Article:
Can you build and lead teams?  

That is a common question in most interviews, especially those that use the behavior and values approach to sorting out candidates.  Since employees are an organization’s most important and valuable asset, I think that question is spot on.

leadWhen it is framed in that manner, interviewers are focusing on only half, and the least expensive part, of the equation.

I believe the key word in that question is not team, but lead.  Too often, lead the team really means to manage the team, producing a good work product on schedule and under budget.  But leadership is so much more and when you have turnover in your expensive asset base there is probably more management (control) and less leadership (inspiration).

Employee turnover is one of an organization’s biggest unreported/unrecognized expenses.  Every day, in businesses across America, people are hired and people resign.  Some that probably should not have been hired in the first place, get the sack.  This cycle keeps human resources busy and it is very expensive.  It all adds up.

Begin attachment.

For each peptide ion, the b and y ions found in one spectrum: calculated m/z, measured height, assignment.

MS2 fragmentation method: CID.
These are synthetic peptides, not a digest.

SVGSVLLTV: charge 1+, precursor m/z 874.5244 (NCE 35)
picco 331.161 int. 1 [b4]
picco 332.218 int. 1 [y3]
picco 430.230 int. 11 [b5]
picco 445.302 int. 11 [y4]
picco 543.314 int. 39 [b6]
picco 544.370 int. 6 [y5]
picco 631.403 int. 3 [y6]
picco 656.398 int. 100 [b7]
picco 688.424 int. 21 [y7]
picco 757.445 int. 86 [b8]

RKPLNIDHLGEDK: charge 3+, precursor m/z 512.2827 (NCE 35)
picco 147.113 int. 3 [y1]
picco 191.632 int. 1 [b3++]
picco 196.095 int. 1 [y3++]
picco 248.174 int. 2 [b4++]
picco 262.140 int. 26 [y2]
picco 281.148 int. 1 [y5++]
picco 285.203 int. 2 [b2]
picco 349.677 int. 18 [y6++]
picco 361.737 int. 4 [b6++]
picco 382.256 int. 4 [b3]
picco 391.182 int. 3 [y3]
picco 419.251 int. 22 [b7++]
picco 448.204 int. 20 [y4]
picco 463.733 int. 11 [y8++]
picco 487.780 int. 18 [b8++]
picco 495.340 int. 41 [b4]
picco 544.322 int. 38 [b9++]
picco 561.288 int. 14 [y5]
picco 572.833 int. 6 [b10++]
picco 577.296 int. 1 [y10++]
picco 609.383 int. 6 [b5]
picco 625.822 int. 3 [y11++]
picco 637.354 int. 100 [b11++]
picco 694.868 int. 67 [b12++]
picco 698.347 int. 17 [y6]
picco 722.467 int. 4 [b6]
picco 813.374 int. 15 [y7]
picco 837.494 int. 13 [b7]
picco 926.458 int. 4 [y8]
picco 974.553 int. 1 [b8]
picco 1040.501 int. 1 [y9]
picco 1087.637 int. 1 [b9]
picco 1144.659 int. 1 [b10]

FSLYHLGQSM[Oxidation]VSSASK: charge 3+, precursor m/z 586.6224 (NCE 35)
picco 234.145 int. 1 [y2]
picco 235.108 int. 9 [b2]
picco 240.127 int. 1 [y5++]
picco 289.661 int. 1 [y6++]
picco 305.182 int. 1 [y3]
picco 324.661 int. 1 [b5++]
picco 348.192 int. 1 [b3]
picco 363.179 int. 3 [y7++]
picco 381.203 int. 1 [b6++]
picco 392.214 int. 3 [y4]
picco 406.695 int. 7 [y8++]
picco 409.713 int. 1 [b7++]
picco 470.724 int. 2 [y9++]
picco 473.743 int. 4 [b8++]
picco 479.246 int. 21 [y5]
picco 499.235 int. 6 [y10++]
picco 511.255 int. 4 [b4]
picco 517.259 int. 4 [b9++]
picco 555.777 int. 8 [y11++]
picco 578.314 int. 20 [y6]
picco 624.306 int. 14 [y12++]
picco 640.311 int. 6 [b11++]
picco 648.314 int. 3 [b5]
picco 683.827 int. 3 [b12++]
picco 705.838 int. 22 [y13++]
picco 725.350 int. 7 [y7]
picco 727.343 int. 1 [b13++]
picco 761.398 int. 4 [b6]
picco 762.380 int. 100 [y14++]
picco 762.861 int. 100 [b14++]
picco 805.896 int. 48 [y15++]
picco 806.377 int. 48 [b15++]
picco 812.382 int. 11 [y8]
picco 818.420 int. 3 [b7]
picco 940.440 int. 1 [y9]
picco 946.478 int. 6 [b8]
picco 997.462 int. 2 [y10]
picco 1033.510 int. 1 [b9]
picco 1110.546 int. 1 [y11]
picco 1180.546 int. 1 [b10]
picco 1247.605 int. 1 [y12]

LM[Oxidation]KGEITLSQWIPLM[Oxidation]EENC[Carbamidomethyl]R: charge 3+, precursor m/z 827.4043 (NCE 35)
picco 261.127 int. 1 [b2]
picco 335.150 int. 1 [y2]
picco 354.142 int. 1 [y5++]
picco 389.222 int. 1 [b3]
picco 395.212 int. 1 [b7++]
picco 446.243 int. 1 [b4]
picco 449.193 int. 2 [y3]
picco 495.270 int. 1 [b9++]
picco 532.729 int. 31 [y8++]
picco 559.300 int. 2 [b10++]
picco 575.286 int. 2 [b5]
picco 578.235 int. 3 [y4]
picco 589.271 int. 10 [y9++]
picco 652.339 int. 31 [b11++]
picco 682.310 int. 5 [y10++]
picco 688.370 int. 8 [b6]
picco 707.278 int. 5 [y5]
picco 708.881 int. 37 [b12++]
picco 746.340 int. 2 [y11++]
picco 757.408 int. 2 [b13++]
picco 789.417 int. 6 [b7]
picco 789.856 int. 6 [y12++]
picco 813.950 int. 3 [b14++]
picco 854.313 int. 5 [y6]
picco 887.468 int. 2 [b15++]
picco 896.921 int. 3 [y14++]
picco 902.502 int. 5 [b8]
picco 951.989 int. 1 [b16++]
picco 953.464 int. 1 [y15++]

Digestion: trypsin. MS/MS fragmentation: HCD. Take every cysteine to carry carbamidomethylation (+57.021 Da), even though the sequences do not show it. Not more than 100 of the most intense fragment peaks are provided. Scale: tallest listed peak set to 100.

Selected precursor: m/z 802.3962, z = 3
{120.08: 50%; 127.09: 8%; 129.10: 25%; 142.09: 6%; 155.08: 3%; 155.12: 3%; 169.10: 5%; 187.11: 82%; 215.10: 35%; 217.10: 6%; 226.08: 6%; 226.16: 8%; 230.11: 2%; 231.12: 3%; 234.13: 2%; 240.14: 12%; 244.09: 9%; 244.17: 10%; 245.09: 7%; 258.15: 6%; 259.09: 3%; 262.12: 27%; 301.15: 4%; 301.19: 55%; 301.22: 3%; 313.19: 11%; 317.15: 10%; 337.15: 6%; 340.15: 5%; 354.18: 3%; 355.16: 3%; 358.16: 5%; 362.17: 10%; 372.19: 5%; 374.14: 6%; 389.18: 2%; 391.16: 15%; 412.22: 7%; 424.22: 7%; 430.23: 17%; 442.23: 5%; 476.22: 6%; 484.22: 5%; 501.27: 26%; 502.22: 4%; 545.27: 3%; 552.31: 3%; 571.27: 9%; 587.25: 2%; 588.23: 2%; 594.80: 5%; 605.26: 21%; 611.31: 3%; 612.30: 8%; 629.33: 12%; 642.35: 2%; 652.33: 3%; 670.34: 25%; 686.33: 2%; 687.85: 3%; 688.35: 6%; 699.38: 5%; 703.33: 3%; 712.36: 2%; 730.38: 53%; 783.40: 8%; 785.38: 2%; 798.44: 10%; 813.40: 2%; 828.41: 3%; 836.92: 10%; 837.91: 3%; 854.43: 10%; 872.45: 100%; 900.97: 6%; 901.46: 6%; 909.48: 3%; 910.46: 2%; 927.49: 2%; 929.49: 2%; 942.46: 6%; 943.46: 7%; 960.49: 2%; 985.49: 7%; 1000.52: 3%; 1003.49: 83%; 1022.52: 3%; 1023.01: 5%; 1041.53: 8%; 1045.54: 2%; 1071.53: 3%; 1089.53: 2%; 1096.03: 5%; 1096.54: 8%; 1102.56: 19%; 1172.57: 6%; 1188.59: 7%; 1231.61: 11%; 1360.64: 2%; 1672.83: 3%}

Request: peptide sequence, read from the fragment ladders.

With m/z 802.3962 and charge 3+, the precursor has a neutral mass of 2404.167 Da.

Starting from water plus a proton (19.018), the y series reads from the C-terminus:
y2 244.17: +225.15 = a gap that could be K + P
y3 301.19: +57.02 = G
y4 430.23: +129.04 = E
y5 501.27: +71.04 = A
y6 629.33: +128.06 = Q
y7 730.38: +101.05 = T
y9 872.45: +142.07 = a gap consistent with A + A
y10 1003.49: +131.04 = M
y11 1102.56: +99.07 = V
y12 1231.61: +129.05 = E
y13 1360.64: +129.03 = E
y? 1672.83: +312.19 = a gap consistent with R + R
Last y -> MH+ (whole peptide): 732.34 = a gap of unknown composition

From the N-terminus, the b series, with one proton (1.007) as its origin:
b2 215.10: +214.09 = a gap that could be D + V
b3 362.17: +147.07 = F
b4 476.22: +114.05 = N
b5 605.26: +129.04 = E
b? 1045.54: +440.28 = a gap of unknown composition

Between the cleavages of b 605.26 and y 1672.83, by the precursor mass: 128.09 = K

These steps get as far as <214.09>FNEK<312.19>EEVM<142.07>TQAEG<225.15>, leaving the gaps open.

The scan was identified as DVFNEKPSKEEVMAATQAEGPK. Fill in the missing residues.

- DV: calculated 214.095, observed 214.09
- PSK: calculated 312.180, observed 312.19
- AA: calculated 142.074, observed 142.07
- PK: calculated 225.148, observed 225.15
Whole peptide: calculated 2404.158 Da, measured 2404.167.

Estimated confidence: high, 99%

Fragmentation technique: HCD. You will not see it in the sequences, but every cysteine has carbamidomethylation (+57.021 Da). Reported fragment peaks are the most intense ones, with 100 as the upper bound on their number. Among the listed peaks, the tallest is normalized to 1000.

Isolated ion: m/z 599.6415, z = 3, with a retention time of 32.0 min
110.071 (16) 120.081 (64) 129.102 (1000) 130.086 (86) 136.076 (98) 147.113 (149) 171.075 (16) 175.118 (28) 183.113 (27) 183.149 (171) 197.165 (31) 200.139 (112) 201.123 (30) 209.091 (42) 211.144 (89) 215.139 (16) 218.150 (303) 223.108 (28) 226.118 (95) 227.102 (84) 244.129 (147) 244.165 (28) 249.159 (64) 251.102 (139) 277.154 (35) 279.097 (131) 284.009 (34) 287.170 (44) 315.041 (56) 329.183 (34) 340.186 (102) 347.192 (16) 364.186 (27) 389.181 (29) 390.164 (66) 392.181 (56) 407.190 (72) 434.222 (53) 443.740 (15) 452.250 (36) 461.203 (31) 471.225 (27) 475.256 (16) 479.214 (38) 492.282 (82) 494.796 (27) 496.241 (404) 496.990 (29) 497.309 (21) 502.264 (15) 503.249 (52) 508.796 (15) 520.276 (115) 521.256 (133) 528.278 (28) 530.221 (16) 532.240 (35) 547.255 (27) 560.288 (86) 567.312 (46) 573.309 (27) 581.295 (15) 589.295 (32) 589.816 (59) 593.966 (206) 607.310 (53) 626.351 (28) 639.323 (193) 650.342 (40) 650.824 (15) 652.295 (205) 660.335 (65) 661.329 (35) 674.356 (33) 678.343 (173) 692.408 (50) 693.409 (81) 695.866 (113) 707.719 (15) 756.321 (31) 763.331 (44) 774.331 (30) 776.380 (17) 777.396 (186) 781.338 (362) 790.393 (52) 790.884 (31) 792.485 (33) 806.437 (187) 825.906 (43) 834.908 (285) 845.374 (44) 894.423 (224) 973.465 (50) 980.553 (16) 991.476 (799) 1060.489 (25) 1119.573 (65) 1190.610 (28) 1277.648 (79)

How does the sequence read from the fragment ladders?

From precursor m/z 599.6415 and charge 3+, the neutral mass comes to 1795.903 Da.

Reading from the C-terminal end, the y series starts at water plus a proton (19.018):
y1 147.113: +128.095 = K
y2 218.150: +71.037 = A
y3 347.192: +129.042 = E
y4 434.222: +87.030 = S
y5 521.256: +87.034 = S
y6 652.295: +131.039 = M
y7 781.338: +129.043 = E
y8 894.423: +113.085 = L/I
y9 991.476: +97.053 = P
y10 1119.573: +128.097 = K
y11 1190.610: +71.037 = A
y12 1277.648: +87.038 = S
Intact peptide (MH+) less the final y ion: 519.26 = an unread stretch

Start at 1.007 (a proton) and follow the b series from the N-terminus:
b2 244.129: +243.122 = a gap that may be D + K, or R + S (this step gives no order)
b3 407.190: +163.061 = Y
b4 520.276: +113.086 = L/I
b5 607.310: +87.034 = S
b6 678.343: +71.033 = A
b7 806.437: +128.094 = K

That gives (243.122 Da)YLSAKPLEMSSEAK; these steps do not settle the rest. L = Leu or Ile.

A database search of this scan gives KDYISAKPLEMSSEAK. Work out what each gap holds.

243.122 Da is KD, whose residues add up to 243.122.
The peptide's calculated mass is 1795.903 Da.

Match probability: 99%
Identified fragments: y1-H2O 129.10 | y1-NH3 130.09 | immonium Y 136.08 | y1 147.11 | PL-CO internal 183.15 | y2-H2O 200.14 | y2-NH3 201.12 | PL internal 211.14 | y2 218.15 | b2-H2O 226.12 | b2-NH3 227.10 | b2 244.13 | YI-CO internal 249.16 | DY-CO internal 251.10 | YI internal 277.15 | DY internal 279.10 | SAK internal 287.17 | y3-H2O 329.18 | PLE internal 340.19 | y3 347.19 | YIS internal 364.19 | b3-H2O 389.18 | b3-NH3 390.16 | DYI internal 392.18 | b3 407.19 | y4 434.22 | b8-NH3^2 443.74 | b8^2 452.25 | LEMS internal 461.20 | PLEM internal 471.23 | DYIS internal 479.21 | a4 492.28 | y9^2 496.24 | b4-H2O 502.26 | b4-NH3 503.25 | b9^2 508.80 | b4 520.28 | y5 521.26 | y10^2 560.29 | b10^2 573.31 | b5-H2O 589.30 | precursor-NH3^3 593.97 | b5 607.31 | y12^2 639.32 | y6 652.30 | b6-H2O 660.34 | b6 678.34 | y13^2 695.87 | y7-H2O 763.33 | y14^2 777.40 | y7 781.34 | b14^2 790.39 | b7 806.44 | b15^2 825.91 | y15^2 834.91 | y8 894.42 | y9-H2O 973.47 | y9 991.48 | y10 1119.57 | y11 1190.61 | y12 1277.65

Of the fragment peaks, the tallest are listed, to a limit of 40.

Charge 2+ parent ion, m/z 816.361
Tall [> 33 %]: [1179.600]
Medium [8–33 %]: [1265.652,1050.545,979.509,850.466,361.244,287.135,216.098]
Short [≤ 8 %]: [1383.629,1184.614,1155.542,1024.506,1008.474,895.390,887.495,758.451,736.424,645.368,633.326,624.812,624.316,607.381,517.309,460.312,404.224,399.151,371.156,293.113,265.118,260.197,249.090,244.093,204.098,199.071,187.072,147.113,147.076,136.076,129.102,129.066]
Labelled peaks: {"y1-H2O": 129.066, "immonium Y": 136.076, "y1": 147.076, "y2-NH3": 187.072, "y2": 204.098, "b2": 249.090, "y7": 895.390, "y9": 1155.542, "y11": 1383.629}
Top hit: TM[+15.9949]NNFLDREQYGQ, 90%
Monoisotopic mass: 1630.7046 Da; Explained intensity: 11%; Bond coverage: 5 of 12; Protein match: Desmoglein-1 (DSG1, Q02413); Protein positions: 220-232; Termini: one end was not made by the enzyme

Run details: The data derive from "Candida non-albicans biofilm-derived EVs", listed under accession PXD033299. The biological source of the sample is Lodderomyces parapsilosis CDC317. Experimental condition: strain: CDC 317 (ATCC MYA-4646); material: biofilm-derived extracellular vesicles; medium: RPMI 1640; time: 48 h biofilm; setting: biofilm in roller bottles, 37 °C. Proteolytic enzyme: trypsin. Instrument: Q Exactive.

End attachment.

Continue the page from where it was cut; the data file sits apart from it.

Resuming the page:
I have written in this space on more than occasion that building a team is like getting married.   On the front end  there is excitement and great expectation leading up to the “I do” on both sides — the employer and the prospective employee.   But in marriage, like building a team at work, it is easier to get married than to stay married. On the expense side, very few people contemplate the cost of a divorce when approaching the altar.

Organizations attract talented people with a vision for the work — with expectations of innovation, success and a rewarding  experience.  The wooing is the easy part.  But it is really tough to sustain the passion and the commitment to work when that work turns mundane but necessary.

For the Baby Boomer and Gen X, those age cohorts that still control the majority of management slots in businesses across America, the tricks to leadership, which by definition includes effective communication, face some startling challenges as the Millennials begin to assume their rightful place at the table.  Millennials have a different set of motivators and satisfiers and the secret to leading teams going forward will, not doubt, be significantly different.  Understanding those factors will be critical to successful management of human capital going forward.

It is fashionable today for essayists to conjure convenient, easy lists of the best of this or that, or the hundreds of variations of five easy ways to hire the best, eight keys to reducing turnover, the four best traits for leading a team… You get the point.

Instead of falling into that trap, I want to hear from you.  I would like to know your secrets to leading and sustaining the team that was so costly to build.  Comment on this post or email us at